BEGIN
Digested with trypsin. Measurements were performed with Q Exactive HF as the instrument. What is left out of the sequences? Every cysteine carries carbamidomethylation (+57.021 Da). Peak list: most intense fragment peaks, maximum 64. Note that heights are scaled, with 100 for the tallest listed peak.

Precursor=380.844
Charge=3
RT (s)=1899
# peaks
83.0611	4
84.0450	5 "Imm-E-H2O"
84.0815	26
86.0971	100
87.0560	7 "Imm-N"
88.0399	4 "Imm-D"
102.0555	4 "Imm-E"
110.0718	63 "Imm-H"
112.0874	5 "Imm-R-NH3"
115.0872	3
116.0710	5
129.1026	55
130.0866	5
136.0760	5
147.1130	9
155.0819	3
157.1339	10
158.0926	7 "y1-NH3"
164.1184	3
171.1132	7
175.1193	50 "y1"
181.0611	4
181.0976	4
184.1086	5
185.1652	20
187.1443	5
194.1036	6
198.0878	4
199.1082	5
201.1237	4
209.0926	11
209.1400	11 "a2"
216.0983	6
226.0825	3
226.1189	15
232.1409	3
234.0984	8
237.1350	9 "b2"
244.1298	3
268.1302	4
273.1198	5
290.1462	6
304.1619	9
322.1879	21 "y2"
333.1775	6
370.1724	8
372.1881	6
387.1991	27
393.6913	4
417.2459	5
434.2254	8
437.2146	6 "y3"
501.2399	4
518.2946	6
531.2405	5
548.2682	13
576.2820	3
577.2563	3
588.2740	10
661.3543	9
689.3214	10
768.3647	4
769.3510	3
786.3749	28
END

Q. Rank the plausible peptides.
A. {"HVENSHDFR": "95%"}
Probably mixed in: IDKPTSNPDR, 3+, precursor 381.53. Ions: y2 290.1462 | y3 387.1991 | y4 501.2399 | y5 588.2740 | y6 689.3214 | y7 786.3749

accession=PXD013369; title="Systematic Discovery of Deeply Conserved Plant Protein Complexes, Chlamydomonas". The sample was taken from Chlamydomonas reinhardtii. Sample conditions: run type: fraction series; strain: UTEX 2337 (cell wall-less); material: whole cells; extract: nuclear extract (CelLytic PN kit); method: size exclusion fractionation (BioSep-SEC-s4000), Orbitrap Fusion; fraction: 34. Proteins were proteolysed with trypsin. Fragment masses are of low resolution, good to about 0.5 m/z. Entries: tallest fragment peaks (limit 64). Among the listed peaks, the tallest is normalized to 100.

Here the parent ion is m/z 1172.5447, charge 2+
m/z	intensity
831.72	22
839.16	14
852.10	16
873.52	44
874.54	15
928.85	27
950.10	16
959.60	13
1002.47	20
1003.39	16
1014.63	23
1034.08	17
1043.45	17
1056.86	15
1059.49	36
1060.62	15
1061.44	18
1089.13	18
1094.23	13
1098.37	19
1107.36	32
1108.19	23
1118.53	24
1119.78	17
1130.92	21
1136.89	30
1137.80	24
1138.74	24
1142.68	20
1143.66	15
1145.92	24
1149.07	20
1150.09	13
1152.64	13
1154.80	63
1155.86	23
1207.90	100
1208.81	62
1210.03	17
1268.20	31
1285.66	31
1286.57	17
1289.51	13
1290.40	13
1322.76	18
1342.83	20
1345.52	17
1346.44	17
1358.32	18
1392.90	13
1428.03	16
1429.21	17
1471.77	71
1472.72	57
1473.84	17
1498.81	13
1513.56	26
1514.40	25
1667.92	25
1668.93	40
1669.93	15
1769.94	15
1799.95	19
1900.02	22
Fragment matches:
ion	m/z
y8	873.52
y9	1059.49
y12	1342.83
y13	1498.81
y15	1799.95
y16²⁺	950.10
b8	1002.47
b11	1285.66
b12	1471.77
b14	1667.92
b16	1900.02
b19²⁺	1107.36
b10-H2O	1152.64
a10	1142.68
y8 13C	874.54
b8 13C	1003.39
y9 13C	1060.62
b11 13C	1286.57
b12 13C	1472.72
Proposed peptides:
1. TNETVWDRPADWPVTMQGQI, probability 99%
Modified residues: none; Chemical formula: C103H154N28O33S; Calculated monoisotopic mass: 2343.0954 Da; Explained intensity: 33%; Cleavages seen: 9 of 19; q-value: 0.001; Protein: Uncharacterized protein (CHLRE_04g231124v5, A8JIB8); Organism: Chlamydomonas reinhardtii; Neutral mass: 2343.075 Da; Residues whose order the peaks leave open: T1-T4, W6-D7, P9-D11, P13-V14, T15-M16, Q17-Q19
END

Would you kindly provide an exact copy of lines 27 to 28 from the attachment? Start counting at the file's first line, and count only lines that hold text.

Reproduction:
181.0611	4
181.0976	4